Socialist Party, France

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Early history (up to 1969)

Formed in 1905, the SFIO (Section Française de l'Internationale Ouvrière, French Section of the Socialist International) united the hitherto fragmented socialist groups. These included the Marxists under J. Guesde, the revolutionary socialists, and the pragmatic socialists whose outstanding figure was Jaurès. The party had considerable success, gaining 104 seats in the Chamber of Deputies in 1914. However, the Marxist principle of non-participation in bourgeois government adopted from the followers of Guesde kept the SFIO out of government for 30 years. In 1920, the majority left to form the Communist Party (PCF), but the SFIO soon recovered as the second largest parliamentary party. Under its leader, Blum, an alliance was concluded in 1934 with the PCF, which proceeded to win the 1935 general elections. The new Popular Front government under Blum lasted only from 1936 to 1937, but the participating parties continued to support the following government until it split over the Munich Agreement.

During World War II, many socialists took an active part in the French Résistance. The party participated in several postwar governments in the Fourth Republic and supported de Gaulle's return in 1958. Thereafter, however, it became increasingly marginalized in the political system, and in 1965 it regrouped with other parties of the left as the Social Democratic Federation of the Left.

Contemporary history (since 1969)

In 1969, it transformed itself into the Parti Socialiste (PS, Socialist Party), which was led by Mitterrand from 1971. During the 1970s, the fortunes of the PS improved steadily and in 1981 the PS finally gained an overall majority, with Mitterrand elected President. As his Prime Minister, Laurent Fabius, was unable to recover from the innovative but disastrous policies of Mauroy, the PS lost its parliamentary majority in 1986 to the UDF and the Gaullists. It formed the government again in 1988, when Mitterrand appointed Michel Rocard his Prime Minister (1988–91). However, the party's fortunes plummeted, partly as a result of the inept leadership of Cresson (1991–2), which her successor, Prime Minister Pierre Bérégovoy (1992–3) was unable to reverse. Reinforced by the increasing dissatisfaction with the long reign of Mitterrand himself, the PS was routed in the 1993 general elections, when its representation in the National Assembly shrank from 260 to 54 seats. This foreshadowed its defeat in the 1995 presidential elections, when Jospin lost to Chirac. The party appeared in a desperate situation, but under Jospin's leadership it rebounded in the 1997 parliamentary elections, gaining 241 seats. A period of cohabitation ensued, involving a ruling coalition of five left-wing parties including the Communist Party, but its policies turned out to be moderate so as not to endanger economic growth. This split the left, as more radical sections refused to unite for the 2002 presidential and parliamentary elections. Owing to these divisions, Jospin failed to enter the second round of the presidential elections. Jospin resigned, and a disunited Socialist Party obtained but 140 seats, and faced an overwhelming majority of the right-wing UMP.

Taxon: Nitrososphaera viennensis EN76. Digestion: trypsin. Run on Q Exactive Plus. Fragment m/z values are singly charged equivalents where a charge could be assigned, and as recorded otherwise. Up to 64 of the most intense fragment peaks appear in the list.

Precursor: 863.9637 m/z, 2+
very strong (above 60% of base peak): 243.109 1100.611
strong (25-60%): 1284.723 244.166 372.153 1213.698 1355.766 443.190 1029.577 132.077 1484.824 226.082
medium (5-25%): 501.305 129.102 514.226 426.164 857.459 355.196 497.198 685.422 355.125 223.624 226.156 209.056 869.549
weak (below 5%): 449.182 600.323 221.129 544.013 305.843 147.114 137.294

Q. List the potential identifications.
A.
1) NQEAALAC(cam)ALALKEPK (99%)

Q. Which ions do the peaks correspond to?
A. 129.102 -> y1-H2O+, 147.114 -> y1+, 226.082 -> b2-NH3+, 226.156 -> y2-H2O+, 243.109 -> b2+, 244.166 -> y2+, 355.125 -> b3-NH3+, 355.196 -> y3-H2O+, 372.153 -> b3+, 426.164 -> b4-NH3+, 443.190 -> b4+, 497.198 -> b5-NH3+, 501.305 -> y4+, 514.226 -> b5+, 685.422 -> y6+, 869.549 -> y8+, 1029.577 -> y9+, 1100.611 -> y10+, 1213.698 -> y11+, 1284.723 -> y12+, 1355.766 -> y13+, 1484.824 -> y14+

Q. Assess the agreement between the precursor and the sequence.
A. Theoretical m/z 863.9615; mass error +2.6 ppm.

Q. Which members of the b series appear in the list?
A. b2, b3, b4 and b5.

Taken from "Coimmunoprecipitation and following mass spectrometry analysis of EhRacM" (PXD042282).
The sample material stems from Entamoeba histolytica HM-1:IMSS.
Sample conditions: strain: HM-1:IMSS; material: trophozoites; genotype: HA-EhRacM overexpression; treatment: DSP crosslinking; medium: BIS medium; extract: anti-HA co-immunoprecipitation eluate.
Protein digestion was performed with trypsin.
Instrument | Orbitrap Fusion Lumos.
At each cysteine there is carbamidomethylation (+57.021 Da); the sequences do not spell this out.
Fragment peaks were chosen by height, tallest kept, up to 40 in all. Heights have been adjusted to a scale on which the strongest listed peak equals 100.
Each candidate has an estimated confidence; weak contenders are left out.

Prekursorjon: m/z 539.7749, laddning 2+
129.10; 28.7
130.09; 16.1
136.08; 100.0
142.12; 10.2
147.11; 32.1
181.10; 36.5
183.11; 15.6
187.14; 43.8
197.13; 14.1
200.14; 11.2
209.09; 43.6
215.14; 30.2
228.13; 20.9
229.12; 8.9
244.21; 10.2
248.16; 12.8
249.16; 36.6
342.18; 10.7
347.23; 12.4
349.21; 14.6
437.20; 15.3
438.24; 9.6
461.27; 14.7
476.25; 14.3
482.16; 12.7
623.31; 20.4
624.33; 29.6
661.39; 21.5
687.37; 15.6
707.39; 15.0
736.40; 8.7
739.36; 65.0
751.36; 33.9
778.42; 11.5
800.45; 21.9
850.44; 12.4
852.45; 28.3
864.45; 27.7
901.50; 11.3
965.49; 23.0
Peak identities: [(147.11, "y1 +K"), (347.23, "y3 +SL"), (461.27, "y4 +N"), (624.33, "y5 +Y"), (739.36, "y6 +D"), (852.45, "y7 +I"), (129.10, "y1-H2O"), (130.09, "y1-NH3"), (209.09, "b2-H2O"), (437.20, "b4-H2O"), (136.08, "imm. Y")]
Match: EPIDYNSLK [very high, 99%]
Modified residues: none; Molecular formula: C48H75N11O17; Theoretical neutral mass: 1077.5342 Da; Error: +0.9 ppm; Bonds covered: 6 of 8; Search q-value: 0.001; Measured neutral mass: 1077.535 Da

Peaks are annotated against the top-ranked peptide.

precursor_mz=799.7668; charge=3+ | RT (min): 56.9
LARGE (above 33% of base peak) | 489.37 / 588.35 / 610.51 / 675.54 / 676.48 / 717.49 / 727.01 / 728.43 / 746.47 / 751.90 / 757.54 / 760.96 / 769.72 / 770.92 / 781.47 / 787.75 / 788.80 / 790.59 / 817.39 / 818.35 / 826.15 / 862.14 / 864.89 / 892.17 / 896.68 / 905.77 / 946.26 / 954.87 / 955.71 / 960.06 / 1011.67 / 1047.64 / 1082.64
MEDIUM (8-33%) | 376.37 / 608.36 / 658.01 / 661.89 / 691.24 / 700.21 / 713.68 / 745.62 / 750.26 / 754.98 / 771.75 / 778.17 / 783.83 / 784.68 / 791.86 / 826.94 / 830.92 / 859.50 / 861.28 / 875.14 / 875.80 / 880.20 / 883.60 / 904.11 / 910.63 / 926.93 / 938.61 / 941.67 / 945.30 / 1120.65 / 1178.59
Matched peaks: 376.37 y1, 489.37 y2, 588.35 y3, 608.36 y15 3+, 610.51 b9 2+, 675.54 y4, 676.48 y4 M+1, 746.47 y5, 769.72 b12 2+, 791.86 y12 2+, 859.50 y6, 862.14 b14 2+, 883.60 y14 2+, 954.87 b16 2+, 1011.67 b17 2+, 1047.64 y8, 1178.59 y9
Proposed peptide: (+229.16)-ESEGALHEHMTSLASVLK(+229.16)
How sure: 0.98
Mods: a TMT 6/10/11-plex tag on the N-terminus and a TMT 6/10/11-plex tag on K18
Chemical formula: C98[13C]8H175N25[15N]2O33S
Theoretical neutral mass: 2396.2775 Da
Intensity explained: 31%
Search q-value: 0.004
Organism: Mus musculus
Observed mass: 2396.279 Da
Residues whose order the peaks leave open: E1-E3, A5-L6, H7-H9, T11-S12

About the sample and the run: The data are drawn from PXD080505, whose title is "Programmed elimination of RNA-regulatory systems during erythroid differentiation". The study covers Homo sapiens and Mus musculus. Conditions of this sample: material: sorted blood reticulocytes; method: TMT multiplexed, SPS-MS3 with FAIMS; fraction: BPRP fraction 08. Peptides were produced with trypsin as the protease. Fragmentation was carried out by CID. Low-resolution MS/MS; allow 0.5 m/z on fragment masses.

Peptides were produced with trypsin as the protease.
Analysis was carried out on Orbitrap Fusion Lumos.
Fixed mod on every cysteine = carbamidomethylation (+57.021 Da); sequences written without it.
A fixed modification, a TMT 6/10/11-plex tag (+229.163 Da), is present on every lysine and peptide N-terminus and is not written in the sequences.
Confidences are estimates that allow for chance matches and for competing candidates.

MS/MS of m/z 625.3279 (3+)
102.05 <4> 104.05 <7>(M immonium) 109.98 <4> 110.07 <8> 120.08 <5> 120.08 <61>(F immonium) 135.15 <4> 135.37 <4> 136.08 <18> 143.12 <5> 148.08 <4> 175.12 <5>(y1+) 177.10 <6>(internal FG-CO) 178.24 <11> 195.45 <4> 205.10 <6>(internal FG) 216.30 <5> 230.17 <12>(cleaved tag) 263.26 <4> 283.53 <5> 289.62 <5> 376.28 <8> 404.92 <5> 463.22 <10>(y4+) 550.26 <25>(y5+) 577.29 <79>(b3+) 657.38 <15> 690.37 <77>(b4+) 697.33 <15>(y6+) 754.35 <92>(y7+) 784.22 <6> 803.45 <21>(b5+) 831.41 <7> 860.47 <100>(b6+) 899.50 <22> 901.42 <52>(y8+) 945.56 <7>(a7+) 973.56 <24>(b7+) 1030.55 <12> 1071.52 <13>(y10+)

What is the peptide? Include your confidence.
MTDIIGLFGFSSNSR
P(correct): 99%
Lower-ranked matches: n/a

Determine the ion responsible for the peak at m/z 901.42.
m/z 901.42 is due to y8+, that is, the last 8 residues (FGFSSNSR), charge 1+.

The party was divided in the 2005 referendum on the Treaty establishing a European Constitution, but recovered under the leadership of François Hollande. His partner, Ségolène Royal, was chosen by party members as the socialist candidate for the 2007 presidential elections. However, the Socialists were yet again defeated in the battle for the presidency. This led to demands that the party reconstitute itself as a more centrist social democratic party.http://www.parti-socialiste.frThe official website of the French Socialist Party.


Subjects: Contemporary History (Post 1945).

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